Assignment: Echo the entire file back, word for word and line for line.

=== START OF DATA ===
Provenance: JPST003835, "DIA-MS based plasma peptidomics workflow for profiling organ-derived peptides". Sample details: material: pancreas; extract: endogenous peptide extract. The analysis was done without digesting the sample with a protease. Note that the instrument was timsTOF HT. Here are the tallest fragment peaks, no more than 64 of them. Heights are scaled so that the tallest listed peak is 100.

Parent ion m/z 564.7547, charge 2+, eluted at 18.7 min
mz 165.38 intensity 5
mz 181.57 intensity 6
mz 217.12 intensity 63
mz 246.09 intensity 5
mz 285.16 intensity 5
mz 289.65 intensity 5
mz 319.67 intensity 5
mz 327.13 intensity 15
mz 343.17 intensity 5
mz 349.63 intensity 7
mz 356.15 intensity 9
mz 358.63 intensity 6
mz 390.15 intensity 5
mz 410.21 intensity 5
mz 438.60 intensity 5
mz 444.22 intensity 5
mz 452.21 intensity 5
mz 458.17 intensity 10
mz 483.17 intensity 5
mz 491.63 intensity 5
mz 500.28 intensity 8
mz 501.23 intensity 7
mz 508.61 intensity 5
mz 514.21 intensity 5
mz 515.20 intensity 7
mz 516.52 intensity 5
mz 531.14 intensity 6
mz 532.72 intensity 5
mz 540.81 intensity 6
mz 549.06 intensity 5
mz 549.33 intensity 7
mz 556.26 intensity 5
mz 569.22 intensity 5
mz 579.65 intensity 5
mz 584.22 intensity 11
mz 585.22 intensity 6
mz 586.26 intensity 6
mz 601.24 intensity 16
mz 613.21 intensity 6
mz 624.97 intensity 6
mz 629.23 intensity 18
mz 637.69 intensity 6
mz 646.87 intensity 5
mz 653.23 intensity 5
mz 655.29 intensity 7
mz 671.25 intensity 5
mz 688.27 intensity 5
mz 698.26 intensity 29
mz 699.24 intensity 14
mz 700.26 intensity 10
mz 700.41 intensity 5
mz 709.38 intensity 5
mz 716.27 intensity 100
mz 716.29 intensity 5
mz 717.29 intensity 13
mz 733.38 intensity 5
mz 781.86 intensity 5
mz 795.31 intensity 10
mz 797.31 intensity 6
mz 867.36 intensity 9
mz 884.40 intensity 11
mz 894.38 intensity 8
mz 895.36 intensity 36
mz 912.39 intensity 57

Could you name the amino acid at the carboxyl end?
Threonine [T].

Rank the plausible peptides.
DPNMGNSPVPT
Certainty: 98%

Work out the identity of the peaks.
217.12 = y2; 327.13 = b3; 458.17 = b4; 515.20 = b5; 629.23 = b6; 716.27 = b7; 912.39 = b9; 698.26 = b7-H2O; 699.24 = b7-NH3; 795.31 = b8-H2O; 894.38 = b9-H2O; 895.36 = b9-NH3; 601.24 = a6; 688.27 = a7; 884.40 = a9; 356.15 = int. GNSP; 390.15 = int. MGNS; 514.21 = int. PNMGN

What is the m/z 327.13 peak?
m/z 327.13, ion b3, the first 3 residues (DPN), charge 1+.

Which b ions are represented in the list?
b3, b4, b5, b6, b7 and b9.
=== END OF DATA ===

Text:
Provenance: JPST003835, "DIA-MS based plasma peptidomics workflow for profiling organ-derived peptides". Sample details: material: pancreas; extract: endogenous peptide extract. The analysis was done without digesting the sample with a protease. Note that the instrument was timsTOF HT. Here are the tallest fragment peaks, no more than 64 of them. Heights are scaled so that the tallest listed peak is 100.

Parent ion m/z 564.7547, charge 2+, eluted at 18.7 min
mz 165.38 intensity 5
mz 181.57 intensity 6
mz 217.12 intensity 63
mz 246.09 intensity 5
mz 285.16 intensity 5
mz 289.65 intensity 5
mz 319.67 intensity 5
mz 327.13 intensity 15
mz 343.17 intensity 5
mz 349.63 intensity 7
mz 356.15 intensity 9
mz 358.63 intensity 6
mz 390.15 intensity 5
mz 410.21 intensity 5
mz 438.60 intensity 5
mz 444.22 intensity 5
mz 452.21 intensity 5
mz 458.17 intensity 10
mz 483.17 intensity 5
mz 491.63 intensity 5
mz 500.28 intensity 8
mz 501.23 intensity 7
mz 508.61 intensity 5
mz 514.21 intensity 5
mz 515.20 intensity 7
mz 516.52 intensity 5
mz 531.14 intensity 6
mz 532.72 intensity 5
mz 540.81 intensity 6
mz 549.06 intensity 5
mz 549.33 intensity 7
mz 556.26 intensity 5
mz 569.22 intensity 5
mz 579.65 intensity 5
mz 584.22 intensity 11
mz 585.22 intensity 6
mz 586.26 intensity 6
mz 601.24 intensity 16
mz 613.21 intensity 6
mz 624.97 intensity 6
mz 629.23 intensity 18
mz 637.69 intensity 6
mz 646.87 intensity 5
mz 653.23 intensity 5
mz 655.29 intensity 7
mz 671.25 intensity 5
mz 688.27 intensity 5
mz 698.26 intensity 29
mz 699.24 intensity 14
mz 700.26 intensity 10
mz 700.41 intensity 5
mz 709.38 intensity 5
mz 716.27 intensity 100
mz 716.29 intensity 5
mz 717.29 intensity 13
mz 733.38 intensity 5
mz 781.86 intensity 5
mz 795.31 intensity 10
mz 797.31 intensity 6
mz 867.36 intensity 9
mz 884.40 intensity 11
mz 894.38 intensity 8
mz 895.36 intensity 36
mz 912.39 intensity 57

Could you name the amino acid at the carboxyl end?
Threonine [T].

Rank the plausible peptides.
DPNMGNSPVPT
Certainty: 98%

Work out the identity of the peaks.
217.12 = y2; 327.13 = b3; 458.17 = b4; 515.20 = b5; 629.23 = b6; 716.27 = b7; 912.39 = b9; 698.26 = b7-H2O; 699.24 = b7-NH3; 795.31 = b8-H2O; 894.38 = b9-H2O; 895.36 = b9-NH3; 601.24 = a6; 688.27 = a7; 884.40 = a9; 356.15 = int. GNSP; 390.15 = int. MGNS; 514.21 = int. PNMGN

What is the m/z 327.13 peak?
m/z 327.13, ion b3, the first 3 residues (DPN), charge 1+.

Which b ions are represented in the list?
b3, b4, b5, b6, b7 and b9.